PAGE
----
of a new kitten. You are the "DADDY CAT" and toms are known to kill
kittens not their own. They may have the perception that the new
kitten is *yours* and so they are threatened. You permit the kitten's
aggression, probably even protect it - this actually makes them
fearful. When food is plentiful and there are many families of cats
around a small area, this behavior is less common. But in small
groups, there is a huge significance between "family" and "non-
family".

The goal here is to make the feral cats feel unthreatened and welcome.
Even an inveterate outdoor cat will not turn down a warm bed and good
food on principle - were it not feeling threatened. One more thing -
most house-cats are pretty thoroughly kittenized by their
surroundings. Kittens get along with anything. Adult cats, on the
other hand, are independent top-of-the-food-chain predators which are
acutely aware of their environment and have very specific threat-
responses. You need to work towards re-kittenizing them - or they will
never be happy inside. And this take considerable time and patience.
"Conditioning" them based on short-term 'imprisonment' unless
medically necessary simply won't work and is thoroughly counter-
productive.

Peter Wieck
Melrose Park, PA
  #6  
Old December 26th 08, 07:28 AM posted to rec.pets.cats.rescue,rec.pets.cats.health+behav,rec.pets.cats.community,alt.pets.cats,alt.cats
Bill Graham
external usenet poster
 
Posts: 1,065
Default feral cats


wrote in message
...
On Nov 16, 8:19 pm, snuffy wrote:
My daughter lives in Manhattan in Hell's Kitchen and bikes to her job
in Harlem on a bike path along the Hudson River. At 125th Street she
has become smitten with a little clowder of young cats and she wants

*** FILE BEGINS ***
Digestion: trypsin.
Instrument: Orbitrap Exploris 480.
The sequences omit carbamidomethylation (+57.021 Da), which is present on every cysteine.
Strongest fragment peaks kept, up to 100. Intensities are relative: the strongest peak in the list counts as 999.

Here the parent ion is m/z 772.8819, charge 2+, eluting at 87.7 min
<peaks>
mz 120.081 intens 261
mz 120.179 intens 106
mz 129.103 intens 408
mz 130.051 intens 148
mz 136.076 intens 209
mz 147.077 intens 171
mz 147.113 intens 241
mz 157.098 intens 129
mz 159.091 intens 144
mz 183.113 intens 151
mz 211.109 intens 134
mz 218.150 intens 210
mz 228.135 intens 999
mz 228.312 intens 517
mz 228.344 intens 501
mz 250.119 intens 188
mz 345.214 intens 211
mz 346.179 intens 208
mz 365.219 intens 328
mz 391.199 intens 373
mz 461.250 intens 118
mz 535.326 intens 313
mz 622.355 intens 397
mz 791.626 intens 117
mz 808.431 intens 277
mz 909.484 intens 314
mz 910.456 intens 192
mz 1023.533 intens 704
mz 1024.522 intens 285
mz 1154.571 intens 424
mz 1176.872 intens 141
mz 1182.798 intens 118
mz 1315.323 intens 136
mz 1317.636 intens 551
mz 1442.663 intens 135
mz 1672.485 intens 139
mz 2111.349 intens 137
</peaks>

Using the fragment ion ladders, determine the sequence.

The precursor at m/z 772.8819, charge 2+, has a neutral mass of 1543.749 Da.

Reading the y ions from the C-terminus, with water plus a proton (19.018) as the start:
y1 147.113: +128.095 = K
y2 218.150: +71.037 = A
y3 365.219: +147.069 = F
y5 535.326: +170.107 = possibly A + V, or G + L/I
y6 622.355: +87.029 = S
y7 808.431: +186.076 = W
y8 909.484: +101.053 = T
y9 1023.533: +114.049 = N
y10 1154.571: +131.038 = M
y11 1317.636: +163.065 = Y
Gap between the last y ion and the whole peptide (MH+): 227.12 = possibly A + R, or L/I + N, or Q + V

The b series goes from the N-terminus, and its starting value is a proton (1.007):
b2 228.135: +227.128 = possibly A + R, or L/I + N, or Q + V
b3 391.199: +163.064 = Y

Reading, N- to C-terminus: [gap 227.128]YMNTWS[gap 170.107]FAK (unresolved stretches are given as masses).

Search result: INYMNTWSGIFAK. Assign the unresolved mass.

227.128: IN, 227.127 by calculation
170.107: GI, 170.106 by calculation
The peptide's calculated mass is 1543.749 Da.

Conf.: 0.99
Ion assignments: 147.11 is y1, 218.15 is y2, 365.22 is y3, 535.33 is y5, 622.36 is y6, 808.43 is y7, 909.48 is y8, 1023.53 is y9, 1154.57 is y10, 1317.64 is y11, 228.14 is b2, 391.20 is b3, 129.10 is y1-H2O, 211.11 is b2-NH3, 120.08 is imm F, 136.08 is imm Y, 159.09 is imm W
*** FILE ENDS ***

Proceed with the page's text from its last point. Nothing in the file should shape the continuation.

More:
to rescue them and take one home.


a) The chances of rabies in a feral cat are vanishingly small - but
still wear VERY good gloves when handling them. Have

b) I have had very good luck capturing such cats with a bit of
tincture-of-valerian on raw or barely-cooked chicken. I will put the
chicken in something like a Dell or Gateway computer box (heavy
cardboard and large enough to not frighten a clausterphobic cat) and
when sufficient cats are inside flip the lid shut and tape it.

There are enough reinforced hand-holds that the cat(s) will not get
out for at least an hour or two - sufficient for safe transport. As to
the 'other end', my habit has been to let them out one-by-one, wearing
said gloves, in a closed room and treat them with a systemic flea-tick-
mite poison, then leave them for a day or so with food, water & litter
and bedding. Other than one nursing female (with kittens), none have
remained biting-angry feral for more than a couple of days, and none
at all for more than about 10 days. Your mileage may vary, of course.
Fortunately, where we live now, there are very few feral cats - but
quite a variety of natural predators including the usual urban
raccoons, but also foxes, various hawks and such.

Valerian may be obtained at any old-fashioned pharmacy as are still
common in NYC, or from several on-line sources. I prefer to find it
from a pharmacy - as I can at least be sure of its quality and
strength. The stuff smells vile - except to cats (and some dogs), upon
which it acts as high-strength catnip with a definite anesthetic/
soporific effect.

Keep in mind that rescue-feral cats will forever want to go outdoors,
but will also greatly value their new home (once adapted). If you are
not prepared or unable to give them outside access, they will never be
'quite right'. We had such a rescue cat for many years - and even when
altered he would spend weeks outdoors at a time. Sightings and in for
food and a few pets every few days, but otherwise out. He finally died
of cancer at a very ripe old age.

Our present younger (of two) cat is a rescue-feral. We got him at 8
weeks, he was rescued along with his mother at about 3 weeks. He is
the most affectionate cat we have had for a long time - since our last
similar rescue. And he loves the outdoors, but stays very close to the
house.

Peter Wieck
Melrose Park, PA

We seduced our only feral cat with food. It took several years before he
felt comfortable with us and our other 4 cats. He is now quite old, and
sleeps inside all the time and never goes outside, even though we have two
cat doors and our other cats can come and go as they please. So, it is not
true that once a feral cat has grown to adulthood, you can never tame them.
Our Smokey is as tame as the other cats now, and doesn't even run when
strangers come into the house.